But this isn’t the way identity operates among the Han majority. Inter-regional relationships, stereotypes, dialects and cuisine both define and demark what it means to be “Chinese” today. Ask any Beijing person what they think of people from Shanghai or Guangzhou and you are sure to get a string of ethno-cultural descriptors. Linguistically there is arguably more diversity among the Han than there is between the Han and the minorities. Why, in this case, aren’t the Cantonese a minzu?

China is a truly diverse country. Yet, too much of its ethno-cultural pluralism is incarcerated by ethnic categories and norms: 56 different sized and colored boxes. And too often one’s box predetermines one’s position and role within Chinese society. This sort of rigidity prevents the rich, free flowing tapestry of identity that defines American society today. Until Chinese society looks itself in the mirror and rethinks the differences it sees, there is little chance that one of its more than 110 million minority citizens will be running the country.

9 Comments
Jump To Comments
avatar

James Leibold

  • http://www.facebook.com/vincent.capone Vincent Capone

    Great article! I’ve always found it funny how Han Chinese look back on their 5000 years of history and legitimate rule over the various minority groups while the Chinese empire throughout history was at best fragmented and ruled by many non-Han. I also find that the very fact that the government and Han Chinese take pride in China’s 56 ethnic minority groups to me in itself depicts the great divide that remains between Han and non-Han Chinese.

  • h.gulickx

    I think this article is not fair.
    The author states that non-whites and non-protestants are a minority in the USA and that both minorities could compete for the presidency. This in contrast with China where Tibetan and Uighur minorities never enter high office.
    If the overwhelming part of Chinese people are Han then it cannot be a surprise that the overwhelming part of functions go to Han people.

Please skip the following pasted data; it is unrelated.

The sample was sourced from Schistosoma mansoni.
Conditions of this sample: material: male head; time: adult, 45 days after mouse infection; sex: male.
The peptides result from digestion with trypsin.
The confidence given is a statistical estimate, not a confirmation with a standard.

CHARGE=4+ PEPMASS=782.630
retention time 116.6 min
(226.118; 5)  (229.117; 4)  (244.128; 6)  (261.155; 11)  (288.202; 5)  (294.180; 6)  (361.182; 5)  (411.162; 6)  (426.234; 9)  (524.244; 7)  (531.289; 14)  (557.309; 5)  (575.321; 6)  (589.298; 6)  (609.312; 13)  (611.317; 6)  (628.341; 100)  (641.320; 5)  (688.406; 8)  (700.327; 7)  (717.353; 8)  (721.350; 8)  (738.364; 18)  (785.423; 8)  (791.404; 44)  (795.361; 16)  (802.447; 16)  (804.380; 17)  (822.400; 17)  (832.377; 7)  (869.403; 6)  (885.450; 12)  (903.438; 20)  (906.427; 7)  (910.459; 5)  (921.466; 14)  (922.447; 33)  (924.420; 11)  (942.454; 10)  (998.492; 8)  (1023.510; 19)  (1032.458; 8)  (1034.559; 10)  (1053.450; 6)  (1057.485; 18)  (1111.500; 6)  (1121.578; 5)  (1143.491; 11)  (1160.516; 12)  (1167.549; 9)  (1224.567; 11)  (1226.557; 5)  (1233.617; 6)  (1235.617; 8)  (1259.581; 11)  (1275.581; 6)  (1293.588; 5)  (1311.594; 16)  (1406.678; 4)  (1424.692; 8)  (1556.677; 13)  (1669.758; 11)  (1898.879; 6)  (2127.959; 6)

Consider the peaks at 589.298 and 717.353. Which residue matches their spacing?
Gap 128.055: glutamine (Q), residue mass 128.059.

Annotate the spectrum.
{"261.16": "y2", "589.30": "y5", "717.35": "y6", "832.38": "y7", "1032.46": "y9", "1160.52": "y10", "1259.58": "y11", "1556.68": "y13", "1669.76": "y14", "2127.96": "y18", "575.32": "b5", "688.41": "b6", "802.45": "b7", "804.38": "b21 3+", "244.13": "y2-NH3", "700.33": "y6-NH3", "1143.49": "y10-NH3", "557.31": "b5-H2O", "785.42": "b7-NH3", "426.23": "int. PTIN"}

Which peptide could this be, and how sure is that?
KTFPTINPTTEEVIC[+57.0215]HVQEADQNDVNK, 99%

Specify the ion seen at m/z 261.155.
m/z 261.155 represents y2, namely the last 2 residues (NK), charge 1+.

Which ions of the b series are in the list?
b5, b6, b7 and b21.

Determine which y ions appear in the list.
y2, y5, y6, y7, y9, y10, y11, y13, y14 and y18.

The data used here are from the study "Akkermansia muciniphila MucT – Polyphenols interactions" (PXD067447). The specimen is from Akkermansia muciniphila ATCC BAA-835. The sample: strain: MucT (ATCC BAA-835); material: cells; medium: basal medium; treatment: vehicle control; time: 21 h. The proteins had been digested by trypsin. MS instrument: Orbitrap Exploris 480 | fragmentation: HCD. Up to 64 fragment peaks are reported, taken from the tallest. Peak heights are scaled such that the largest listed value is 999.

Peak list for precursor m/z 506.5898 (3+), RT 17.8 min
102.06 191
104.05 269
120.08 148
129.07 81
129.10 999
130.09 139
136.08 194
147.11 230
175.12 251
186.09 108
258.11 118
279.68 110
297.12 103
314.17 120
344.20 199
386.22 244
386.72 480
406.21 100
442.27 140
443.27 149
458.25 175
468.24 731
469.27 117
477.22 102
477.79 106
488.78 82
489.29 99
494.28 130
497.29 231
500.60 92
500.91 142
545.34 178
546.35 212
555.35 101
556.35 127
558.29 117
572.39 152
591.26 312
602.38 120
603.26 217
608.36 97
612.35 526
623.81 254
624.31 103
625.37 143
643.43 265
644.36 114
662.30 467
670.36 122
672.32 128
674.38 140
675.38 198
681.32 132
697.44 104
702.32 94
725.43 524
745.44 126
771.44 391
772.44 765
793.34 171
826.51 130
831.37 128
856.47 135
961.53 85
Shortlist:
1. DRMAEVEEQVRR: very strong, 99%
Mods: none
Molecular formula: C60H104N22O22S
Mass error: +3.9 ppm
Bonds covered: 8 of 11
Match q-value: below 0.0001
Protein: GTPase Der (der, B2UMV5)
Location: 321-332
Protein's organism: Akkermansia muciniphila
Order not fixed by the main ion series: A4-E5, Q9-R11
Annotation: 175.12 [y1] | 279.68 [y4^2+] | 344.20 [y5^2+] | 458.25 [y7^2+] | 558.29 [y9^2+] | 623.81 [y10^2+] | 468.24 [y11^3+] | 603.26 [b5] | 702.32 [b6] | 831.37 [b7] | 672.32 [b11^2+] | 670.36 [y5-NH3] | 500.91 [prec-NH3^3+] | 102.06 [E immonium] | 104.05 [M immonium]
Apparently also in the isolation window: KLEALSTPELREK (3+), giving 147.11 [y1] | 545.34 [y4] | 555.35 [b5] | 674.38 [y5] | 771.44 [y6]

It would be better to compare the Tibetan , Uighur etc with the native American people. Where is the first ‘American” president?
    I try to understand the problems that are arising worldwide concerning minorities. This article is not a good contribution.

  • maple char

    This article is not fair at all.
    If you focus on the leadership position of cities, you will find that a lot of cities that consist of different ethnic minorities are actually led by the minorities who are appointed by the government.

    In contrast to America, the “liberal” country that ensures the voting rights of the people, you don’t see many minorities assuming leadership positions.

    Overall, I feel that the writer needs to understand more about the Chinese policies for the minorities instead of writing it based on his feelings.

  • luo

    Hopefully, never.

    Multiculturalism only leads to conflict with next to no benefits. The more I live in the West, the more I realize how idiotic it is. You can bet I’ll be telling everyone back home to stay far, far away from “diversity”. There is no such thing as a diverse society without prejudice and tribalism. We are human. China’s remaining minorities need to be assimilated into the Han collective, simple as that. Mass Han immigration into Tibet and Xinjiang should be encouraged.

    Hui isn’t even a real ethnic minority. They’re indistinguishable from Hans, except they’re Muslim. They’re even more nationalistic than the average Han, not like the liberal leaning minorities of the West.

    Luckily China is only about 8% minority, and a portion of those are not real minorities, plus another portion is Han-passing and Han-identifying. Let it rise any higher, and there will be ethnic problems.

  • luo

    Why did you delete my post? There was nothing profane or trollish about it. I was 100% serious.

  • Ray

    But the majority of the prisoners in the US is the minority.

  • GLGLGL

    Deng Xiaoping was Hakka.

    • China Shouts

      Even if he had been a Hakka, he would still be considered a Han since Hakkas are Hans.

  • lamo

    All the comments are wrong and practically band-wagon the misguided assumption. All Chinese look alike to your view of ignorance.

    This article fails mainly because it fails to acknowledge that most of the country are Han Chinese.

    Are you trying to capture America’s problems by swapping the word America with China?